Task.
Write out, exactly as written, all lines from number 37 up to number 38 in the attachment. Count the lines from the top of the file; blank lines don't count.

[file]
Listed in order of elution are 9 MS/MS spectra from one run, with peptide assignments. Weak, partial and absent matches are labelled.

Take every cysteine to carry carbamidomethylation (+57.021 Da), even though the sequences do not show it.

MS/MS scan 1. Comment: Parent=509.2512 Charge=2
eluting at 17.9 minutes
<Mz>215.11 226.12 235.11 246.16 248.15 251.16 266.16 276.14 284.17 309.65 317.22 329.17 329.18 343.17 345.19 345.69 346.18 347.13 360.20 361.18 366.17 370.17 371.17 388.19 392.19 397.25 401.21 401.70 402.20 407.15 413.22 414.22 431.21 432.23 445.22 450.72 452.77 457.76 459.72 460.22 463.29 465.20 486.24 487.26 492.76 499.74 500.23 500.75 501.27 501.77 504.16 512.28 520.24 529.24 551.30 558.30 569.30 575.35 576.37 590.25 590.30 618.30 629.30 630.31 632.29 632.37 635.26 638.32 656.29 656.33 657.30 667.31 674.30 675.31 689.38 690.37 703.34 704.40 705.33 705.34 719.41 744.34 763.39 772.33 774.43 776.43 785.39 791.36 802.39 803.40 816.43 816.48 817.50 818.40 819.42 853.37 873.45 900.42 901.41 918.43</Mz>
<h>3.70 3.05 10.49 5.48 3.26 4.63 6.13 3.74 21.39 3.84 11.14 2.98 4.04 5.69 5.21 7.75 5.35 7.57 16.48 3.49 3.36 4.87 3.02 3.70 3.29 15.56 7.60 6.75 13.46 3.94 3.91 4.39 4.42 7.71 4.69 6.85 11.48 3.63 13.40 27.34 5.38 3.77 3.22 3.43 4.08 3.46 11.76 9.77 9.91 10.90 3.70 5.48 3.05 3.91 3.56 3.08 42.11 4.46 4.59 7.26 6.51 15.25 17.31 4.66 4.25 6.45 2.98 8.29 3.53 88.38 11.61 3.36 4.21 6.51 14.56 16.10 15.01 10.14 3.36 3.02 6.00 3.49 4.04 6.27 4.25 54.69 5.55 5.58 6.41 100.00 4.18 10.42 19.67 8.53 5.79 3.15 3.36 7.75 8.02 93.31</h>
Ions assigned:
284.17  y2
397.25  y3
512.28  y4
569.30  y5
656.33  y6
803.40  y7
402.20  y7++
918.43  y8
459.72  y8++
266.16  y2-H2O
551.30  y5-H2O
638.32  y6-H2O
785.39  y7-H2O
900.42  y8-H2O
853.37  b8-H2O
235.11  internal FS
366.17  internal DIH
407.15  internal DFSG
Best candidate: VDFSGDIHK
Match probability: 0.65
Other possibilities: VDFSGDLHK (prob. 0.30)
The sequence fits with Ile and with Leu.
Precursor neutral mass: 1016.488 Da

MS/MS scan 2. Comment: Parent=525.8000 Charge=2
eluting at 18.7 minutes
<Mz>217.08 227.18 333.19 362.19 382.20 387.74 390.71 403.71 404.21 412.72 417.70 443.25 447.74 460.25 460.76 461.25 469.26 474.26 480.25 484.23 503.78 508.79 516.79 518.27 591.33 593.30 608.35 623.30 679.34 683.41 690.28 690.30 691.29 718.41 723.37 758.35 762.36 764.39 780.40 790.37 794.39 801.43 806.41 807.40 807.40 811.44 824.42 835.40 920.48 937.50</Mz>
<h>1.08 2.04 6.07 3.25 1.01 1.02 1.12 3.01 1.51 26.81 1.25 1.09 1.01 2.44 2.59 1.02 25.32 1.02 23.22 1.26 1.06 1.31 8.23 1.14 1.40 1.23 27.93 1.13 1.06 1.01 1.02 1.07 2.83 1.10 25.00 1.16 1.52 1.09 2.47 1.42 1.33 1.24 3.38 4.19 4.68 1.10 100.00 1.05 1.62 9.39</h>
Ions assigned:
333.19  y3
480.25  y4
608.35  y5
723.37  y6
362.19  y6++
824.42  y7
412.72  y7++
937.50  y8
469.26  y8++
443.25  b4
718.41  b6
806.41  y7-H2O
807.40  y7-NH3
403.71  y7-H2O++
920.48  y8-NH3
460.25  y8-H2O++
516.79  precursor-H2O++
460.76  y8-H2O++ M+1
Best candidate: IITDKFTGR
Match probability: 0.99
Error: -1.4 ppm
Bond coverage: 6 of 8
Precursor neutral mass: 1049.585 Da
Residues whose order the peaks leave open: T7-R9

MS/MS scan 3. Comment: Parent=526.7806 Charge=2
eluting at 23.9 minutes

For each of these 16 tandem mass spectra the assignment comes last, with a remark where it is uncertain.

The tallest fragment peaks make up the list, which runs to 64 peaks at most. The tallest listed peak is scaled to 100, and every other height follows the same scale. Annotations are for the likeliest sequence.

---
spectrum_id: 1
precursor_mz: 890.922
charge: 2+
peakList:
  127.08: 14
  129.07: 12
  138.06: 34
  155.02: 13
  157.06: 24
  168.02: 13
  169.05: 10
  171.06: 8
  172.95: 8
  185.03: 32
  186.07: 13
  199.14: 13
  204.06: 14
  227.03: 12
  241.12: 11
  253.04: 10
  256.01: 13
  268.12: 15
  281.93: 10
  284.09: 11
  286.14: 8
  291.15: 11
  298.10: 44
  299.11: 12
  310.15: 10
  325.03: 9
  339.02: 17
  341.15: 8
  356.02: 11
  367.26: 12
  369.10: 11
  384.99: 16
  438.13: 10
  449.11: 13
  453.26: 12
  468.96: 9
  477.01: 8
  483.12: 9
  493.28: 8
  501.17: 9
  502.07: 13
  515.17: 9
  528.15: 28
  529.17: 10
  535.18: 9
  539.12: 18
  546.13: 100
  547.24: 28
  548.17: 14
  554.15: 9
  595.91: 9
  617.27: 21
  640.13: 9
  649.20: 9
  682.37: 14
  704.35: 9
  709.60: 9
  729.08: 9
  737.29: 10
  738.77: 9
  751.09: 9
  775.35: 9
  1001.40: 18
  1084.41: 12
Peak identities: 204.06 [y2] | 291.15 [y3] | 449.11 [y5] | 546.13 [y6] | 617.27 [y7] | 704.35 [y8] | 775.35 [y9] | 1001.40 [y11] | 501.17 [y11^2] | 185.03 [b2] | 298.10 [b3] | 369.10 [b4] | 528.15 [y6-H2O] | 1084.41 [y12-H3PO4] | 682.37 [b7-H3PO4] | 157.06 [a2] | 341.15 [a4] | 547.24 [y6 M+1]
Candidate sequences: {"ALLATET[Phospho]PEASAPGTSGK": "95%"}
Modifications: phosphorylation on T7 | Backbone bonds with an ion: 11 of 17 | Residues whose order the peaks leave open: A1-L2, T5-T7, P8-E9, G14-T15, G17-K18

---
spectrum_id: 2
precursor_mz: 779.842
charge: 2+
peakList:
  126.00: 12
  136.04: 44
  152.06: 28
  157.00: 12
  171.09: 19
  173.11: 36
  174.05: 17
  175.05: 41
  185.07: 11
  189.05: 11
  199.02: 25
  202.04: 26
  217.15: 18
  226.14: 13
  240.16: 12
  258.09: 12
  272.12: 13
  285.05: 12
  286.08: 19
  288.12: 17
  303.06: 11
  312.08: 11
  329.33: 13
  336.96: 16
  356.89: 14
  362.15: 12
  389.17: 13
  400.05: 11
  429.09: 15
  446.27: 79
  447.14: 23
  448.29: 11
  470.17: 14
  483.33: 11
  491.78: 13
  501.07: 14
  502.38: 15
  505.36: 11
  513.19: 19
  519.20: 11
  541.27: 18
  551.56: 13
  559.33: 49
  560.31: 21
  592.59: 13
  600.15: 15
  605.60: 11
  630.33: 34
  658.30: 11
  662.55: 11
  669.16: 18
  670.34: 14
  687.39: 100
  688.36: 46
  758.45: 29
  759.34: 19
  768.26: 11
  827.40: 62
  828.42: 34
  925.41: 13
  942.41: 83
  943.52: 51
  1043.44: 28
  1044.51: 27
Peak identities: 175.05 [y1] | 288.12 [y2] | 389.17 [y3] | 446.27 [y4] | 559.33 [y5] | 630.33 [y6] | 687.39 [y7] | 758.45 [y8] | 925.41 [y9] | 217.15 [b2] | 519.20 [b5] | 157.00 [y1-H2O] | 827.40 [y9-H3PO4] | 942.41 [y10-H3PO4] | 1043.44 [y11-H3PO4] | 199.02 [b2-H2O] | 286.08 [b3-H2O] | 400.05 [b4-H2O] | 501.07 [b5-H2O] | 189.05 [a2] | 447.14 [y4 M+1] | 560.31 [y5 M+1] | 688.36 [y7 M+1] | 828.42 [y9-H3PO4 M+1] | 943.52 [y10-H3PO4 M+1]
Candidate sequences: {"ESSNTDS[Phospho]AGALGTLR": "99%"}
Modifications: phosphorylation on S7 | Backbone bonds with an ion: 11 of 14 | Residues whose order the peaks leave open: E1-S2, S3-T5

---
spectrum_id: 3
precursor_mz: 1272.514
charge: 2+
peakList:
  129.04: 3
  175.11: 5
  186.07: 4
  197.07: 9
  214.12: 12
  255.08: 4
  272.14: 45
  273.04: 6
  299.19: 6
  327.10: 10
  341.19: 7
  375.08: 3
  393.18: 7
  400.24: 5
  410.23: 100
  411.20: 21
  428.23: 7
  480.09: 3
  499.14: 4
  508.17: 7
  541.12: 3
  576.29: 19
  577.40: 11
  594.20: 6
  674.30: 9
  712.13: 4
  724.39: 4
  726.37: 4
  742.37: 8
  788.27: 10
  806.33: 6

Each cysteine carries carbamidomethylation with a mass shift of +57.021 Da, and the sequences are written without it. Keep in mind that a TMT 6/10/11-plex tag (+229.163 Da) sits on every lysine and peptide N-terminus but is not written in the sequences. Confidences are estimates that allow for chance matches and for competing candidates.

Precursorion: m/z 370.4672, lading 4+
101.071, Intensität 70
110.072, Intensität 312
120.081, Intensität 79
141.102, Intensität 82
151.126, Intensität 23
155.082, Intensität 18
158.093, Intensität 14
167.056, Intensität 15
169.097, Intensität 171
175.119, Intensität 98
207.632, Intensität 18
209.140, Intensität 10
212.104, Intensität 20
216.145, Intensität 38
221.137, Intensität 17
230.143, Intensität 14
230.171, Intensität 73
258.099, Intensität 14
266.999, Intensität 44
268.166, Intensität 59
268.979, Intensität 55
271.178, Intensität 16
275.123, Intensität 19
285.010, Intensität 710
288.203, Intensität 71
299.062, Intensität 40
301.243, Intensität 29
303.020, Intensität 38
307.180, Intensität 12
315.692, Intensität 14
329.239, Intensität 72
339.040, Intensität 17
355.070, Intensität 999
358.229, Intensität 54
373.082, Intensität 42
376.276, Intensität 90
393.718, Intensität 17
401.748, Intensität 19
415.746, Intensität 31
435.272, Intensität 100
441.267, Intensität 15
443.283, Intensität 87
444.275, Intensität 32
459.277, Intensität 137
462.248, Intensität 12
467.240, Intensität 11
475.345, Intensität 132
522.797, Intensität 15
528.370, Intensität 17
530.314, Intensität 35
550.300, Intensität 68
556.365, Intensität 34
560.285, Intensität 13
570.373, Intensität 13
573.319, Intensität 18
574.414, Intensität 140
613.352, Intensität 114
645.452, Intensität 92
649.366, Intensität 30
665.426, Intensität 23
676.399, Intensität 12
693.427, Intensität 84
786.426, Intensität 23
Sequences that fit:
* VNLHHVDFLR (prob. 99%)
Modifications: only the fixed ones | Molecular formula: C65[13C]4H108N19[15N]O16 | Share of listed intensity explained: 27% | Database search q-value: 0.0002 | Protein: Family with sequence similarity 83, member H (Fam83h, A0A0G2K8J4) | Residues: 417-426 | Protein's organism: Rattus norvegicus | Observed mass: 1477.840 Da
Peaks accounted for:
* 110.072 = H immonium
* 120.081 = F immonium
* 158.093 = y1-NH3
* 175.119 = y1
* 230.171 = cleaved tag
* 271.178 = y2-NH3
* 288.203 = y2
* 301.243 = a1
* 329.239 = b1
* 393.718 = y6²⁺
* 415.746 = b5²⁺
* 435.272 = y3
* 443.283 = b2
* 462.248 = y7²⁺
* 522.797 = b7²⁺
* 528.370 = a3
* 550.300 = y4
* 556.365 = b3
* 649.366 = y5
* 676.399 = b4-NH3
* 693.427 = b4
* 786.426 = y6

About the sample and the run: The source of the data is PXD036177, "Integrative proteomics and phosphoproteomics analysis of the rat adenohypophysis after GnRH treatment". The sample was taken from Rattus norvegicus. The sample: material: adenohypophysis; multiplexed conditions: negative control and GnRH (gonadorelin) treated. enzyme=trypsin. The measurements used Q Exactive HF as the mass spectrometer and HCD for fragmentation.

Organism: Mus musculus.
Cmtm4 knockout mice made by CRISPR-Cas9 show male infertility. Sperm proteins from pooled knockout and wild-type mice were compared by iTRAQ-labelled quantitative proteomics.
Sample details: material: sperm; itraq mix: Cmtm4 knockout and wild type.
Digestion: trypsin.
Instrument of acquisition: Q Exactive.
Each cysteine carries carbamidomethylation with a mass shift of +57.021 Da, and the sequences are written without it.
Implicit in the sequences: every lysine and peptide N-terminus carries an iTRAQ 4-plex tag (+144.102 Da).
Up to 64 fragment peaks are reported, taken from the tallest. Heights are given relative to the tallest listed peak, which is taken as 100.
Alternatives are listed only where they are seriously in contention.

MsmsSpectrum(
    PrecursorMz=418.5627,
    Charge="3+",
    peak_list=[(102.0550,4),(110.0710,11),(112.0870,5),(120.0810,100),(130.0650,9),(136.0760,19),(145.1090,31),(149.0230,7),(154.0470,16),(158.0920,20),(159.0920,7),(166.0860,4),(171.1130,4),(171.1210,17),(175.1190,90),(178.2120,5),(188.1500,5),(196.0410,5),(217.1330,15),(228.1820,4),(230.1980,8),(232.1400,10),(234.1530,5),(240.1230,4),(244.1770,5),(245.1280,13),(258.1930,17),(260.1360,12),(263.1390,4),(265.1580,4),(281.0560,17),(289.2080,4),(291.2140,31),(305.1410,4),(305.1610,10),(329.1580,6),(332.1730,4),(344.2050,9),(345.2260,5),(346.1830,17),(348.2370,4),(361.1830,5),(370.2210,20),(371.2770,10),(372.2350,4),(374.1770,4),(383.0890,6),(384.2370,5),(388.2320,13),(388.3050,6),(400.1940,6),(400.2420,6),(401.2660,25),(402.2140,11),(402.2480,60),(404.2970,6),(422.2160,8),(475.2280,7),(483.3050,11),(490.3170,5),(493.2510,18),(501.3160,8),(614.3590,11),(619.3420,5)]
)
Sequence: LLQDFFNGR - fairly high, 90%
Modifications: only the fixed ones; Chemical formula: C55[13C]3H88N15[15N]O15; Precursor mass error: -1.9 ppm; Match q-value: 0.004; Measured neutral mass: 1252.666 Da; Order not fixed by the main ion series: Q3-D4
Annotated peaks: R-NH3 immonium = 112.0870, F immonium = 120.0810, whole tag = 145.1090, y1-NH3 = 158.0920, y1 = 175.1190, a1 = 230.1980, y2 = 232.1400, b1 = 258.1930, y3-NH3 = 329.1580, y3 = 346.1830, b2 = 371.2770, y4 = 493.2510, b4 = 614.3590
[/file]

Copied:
480.25  y4
608.35  y5